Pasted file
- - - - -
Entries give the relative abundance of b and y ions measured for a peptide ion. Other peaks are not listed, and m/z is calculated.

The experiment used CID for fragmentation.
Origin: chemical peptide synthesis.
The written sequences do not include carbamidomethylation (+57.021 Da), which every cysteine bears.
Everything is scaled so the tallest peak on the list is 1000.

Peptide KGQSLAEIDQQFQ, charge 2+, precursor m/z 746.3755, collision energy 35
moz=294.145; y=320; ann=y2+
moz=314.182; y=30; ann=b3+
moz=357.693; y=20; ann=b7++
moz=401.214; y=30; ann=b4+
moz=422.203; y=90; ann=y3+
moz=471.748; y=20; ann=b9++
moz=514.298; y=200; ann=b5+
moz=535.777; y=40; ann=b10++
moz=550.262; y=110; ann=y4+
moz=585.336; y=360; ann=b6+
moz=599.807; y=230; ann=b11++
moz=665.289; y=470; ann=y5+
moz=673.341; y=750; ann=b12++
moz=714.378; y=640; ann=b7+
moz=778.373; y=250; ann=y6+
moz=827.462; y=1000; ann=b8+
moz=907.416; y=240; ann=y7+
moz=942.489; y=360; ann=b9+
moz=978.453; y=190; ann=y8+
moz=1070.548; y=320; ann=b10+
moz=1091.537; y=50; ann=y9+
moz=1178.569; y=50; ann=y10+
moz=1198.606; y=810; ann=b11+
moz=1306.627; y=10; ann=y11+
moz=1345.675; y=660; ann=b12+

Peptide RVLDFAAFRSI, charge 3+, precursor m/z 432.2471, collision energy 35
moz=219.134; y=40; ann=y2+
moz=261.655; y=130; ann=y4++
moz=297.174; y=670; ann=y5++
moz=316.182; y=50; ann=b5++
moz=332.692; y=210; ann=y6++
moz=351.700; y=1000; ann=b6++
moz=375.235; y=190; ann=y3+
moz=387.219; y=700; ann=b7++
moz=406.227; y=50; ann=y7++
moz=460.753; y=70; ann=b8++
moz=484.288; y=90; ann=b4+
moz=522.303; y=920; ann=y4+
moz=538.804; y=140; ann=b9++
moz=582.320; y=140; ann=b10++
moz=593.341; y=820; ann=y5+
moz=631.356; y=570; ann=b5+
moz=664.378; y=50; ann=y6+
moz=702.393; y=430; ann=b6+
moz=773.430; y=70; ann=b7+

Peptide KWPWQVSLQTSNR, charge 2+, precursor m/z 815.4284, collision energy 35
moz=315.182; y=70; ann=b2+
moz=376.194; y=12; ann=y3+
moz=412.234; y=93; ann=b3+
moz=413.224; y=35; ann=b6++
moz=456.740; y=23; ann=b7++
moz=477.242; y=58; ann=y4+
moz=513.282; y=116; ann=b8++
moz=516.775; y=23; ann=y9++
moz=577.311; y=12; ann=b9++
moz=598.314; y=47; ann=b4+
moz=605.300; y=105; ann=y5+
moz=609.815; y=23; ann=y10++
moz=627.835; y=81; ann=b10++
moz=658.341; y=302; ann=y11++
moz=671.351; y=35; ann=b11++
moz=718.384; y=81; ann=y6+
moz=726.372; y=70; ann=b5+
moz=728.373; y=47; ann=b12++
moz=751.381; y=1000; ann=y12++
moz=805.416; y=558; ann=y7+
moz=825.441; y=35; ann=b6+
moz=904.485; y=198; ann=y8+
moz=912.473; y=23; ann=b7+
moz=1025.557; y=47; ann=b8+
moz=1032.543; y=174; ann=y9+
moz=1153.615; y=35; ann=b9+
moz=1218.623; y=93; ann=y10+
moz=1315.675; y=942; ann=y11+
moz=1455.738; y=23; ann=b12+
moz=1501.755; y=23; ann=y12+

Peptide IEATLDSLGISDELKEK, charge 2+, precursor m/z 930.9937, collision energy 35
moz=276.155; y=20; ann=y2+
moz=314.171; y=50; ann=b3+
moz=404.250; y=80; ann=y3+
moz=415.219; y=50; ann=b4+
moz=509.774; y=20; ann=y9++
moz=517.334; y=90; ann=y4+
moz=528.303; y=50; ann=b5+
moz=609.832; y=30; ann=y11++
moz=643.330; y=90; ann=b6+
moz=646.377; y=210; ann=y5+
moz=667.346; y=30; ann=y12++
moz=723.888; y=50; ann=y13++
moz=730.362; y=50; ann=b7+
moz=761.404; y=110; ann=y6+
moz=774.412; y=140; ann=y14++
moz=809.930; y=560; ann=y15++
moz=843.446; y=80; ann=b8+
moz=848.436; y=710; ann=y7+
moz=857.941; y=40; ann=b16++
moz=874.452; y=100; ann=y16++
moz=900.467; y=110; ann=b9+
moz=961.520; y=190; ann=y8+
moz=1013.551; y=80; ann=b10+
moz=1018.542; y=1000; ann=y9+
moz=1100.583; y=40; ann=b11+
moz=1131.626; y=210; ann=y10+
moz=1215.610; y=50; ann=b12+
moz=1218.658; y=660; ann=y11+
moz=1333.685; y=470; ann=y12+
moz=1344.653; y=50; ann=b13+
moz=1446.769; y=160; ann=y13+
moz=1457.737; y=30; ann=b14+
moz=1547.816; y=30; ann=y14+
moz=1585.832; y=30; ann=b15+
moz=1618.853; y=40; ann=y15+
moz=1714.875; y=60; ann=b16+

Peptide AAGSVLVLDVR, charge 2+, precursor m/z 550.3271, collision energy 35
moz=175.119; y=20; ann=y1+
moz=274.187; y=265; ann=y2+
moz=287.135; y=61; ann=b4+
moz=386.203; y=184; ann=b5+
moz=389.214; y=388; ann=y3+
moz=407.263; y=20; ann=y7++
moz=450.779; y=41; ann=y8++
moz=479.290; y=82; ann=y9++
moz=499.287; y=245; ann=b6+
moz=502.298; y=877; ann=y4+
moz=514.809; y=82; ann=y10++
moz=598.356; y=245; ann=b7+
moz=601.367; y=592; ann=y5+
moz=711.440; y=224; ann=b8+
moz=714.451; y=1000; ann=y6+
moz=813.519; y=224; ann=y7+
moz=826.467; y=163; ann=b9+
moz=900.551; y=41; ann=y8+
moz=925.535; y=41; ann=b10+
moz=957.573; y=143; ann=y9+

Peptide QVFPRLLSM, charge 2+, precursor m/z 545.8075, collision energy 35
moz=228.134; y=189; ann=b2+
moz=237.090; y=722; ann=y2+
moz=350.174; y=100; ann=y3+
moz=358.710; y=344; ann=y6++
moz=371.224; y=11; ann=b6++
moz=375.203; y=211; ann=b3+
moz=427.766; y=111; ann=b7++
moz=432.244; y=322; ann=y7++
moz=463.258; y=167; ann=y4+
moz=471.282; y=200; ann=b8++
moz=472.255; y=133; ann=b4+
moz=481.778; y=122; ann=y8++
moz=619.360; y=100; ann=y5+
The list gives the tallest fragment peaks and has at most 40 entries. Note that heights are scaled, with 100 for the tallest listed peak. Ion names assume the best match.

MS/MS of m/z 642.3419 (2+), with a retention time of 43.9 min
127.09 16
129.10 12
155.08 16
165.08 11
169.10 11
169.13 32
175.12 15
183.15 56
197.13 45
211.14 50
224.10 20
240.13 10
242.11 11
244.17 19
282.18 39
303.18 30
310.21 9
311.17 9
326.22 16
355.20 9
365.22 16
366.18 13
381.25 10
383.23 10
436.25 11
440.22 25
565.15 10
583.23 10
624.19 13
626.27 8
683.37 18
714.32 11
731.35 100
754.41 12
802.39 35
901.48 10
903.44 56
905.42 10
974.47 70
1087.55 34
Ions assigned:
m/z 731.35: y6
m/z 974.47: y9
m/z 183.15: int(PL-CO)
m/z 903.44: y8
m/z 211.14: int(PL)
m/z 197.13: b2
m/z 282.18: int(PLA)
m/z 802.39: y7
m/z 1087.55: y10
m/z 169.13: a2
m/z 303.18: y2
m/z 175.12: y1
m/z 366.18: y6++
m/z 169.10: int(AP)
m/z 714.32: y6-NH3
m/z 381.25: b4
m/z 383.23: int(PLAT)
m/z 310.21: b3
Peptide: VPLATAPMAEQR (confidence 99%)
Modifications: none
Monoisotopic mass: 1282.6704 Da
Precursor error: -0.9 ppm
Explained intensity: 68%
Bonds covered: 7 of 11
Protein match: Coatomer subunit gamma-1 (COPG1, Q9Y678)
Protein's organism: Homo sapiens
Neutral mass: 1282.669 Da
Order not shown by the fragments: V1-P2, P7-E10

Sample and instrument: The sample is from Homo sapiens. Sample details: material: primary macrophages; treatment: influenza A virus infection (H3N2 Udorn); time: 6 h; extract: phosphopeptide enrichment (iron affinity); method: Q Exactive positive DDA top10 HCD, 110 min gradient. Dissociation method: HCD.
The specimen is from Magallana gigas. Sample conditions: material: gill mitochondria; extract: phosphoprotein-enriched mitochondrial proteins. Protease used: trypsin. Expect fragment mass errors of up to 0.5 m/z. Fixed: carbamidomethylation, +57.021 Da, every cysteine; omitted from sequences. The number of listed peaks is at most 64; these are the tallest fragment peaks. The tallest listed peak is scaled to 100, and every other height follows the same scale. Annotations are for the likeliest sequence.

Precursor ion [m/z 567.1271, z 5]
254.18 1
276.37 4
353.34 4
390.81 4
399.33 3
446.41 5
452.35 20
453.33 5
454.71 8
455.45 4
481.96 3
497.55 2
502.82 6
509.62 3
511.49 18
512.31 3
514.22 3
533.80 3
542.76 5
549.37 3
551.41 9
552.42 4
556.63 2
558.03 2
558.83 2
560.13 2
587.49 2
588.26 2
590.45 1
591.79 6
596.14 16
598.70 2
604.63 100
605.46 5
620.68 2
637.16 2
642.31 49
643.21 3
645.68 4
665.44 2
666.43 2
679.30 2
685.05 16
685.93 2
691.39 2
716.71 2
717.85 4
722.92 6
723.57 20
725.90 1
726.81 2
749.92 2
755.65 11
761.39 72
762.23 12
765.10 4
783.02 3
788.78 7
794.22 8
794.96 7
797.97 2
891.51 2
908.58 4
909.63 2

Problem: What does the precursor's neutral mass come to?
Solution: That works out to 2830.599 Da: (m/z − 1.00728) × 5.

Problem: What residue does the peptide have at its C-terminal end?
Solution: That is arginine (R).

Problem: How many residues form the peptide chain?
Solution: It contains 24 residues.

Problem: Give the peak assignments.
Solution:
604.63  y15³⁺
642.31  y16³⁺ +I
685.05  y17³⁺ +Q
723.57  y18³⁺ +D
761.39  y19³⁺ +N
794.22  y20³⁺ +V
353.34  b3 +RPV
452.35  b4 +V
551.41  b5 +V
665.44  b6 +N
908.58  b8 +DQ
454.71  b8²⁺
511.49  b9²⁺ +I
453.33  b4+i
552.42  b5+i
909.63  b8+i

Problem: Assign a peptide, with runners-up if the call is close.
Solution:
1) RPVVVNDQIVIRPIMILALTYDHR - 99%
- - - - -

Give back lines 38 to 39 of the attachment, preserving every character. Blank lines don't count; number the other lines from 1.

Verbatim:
moz=351.700; y=1000; ann=b6++
moz=375.235; y=190; ann=y3+